But why would a lolly shop owner in a small street just outside the lakes in Copenhagen think it ok to remind people of this old rivalry? I think it is a way of constructing identity by differentiating oneself from others: Copenhageners defining themselves in juxtaposition to their fellow Danes, the Jutes, perhaps feeling that the migration from Jutland to Copenhagen is cramping their style and their claim to ancestral lands? Why are you all coming here – why not stay in Jutland?

The exclusion message was given graffiti treatment. Anyone understands its meaning? Photo: Lone. 2015.

The exclusion message was given graffiti treatment. Anyone understands its meaning? Photo: Lone. 2015.

The sign of the lolly shop somehow reminds me that my ‘real’ identity and roots are not here in Copenhagen, but in the sandy soils of Midtjylland. Just like the judicial difficulties associated with my loss of Danish citizenship, it questions whether I belong here. While I admire graffiti artists whose work is humorous or thought provoking, I am not for graffiti of the destructive sort. But I must say I was secretly pleased when one morning the security door’s message had been obscured by another message.

Perhaps it is symbolic that it is a message in a language I do not understand.

Mortality and the art of living

The Danish birth certificate in Jelling. Photo: Mick 2005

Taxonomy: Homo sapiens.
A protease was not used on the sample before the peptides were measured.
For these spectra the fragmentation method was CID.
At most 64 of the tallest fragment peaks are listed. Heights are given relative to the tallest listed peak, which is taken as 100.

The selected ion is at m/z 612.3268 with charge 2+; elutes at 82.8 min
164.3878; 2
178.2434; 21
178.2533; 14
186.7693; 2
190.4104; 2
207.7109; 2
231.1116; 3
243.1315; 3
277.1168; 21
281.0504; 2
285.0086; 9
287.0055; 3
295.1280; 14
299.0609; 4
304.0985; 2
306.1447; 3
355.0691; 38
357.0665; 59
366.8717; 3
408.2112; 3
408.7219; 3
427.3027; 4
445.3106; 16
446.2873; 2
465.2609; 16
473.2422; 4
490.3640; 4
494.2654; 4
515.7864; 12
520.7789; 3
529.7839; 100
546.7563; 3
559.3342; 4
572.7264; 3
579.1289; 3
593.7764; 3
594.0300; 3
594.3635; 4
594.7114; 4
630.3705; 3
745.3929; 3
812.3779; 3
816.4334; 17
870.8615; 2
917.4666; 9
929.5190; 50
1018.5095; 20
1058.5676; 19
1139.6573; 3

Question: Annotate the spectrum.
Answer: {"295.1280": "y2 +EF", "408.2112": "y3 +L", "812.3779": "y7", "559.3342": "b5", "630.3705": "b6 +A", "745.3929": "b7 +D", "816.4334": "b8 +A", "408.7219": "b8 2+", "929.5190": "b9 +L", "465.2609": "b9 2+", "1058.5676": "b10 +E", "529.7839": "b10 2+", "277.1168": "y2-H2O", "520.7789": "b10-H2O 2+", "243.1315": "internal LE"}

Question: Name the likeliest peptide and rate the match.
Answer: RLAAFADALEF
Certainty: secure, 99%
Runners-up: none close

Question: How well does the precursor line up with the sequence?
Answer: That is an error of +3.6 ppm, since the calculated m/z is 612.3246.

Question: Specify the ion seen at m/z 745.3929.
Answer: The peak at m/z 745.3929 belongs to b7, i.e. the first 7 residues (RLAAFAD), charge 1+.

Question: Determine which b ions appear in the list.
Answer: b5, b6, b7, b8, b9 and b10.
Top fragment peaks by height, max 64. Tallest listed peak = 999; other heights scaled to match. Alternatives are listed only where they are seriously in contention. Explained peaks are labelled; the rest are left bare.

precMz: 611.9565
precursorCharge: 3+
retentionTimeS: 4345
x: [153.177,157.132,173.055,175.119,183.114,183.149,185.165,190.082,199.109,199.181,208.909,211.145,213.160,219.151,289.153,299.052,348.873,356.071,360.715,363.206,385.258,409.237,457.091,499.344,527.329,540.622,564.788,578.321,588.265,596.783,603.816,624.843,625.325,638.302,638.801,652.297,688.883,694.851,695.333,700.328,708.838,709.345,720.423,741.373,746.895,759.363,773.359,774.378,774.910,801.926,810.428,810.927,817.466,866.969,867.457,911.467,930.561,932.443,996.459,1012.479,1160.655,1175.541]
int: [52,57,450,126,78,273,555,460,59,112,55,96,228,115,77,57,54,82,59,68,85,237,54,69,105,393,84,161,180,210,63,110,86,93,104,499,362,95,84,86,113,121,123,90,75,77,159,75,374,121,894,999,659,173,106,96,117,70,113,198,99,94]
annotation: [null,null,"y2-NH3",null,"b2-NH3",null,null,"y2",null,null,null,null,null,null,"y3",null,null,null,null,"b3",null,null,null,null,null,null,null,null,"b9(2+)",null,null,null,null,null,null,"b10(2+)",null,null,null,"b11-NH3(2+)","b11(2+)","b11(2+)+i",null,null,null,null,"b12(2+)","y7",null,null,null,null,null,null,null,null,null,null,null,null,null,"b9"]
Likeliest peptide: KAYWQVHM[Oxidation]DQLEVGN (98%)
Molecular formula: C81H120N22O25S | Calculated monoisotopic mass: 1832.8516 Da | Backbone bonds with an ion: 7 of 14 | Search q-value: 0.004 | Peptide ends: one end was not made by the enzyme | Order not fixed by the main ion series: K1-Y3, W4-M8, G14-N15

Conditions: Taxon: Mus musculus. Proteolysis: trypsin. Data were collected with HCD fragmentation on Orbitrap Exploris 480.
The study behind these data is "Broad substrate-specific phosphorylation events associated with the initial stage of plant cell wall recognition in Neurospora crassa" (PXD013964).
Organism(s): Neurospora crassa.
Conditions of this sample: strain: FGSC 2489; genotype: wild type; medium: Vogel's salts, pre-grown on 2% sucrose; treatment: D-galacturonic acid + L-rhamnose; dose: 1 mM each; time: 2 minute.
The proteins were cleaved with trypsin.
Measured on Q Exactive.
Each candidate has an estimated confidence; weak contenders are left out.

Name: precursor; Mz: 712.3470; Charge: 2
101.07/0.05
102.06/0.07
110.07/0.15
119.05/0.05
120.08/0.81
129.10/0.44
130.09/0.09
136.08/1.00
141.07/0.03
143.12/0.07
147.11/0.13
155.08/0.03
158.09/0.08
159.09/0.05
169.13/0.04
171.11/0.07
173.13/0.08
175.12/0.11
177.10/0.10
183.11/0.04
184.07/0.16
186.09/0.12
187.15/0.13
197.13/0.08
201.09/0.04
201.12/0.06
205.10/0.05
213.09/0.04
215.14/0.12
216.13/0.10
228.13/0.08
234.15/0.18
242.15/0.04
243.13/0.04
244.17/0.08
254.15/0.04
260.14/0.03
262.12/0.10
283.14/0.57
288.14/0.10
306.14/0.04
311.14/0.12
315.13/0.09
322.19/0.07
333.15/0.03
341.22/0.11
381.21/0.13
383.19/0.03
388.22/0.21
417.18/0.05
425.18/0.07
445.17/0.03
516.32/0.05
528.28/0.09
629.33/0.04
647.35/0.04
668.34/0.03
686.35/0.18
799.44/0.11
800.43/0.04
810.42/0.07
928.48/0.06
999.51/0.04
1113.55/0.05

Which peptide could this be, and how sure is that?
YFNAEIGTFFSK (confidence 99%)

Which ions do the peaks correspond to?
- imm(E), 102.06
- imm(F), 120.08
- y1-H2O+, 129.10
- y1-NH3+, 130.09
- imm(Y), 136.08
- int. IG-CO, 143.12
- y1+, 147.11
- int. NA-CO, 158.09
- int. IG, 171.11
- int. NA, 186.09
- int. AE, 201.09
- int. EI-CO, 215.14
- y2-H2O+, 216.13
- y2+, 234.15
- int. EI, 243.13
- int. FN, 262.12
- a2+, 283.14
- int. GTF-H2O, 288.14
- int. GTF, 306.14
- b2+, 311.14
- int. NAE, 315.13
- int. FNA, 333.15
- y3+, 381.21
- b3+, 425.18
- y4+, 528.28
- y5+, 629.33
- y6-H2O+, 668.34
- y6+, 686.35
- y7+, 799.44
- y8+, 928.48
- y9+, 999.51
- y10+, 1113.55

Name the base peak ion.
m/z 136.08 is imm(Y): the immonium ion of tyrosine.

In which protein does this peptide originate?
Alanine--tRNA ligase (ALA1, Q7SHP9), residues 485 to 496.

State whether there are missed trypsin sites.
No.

Denmark’s birth certificate in Jelling. Photo: Mick 2005

It seems to me death is all around me. First, tragically, actor Robin Williams commits suicide, which makes me wonder how could such a funny man, who seemed to be able to summon joy for himself and other people, do that to the people he loves? Then, horrifyingly, American journalist James Foley is decapitated by members of Islamic State, which makes me wonder how people can hate so much to justify this violence? In Ferguson, Missouri police kill 18-year-old Michael Brown, sparking racial unrest, which makes me wonder why the colour of your skin should determine your life chances. Next, the 1975 Klaus Rifbjerg radio drama, De Beskedne, that I was listening to abruptly ends with the sad death of the family patriarch, which makes me wonder about the cleverness of writers to make you care so much about a character that you feel sad with his or her fictional passing. Finally, I see on Facebook that a childhood friend, the drummer of my brother’s teenage band, passed away before turning 50 years old, which makes me wonder about life’s fragility and my own mortality.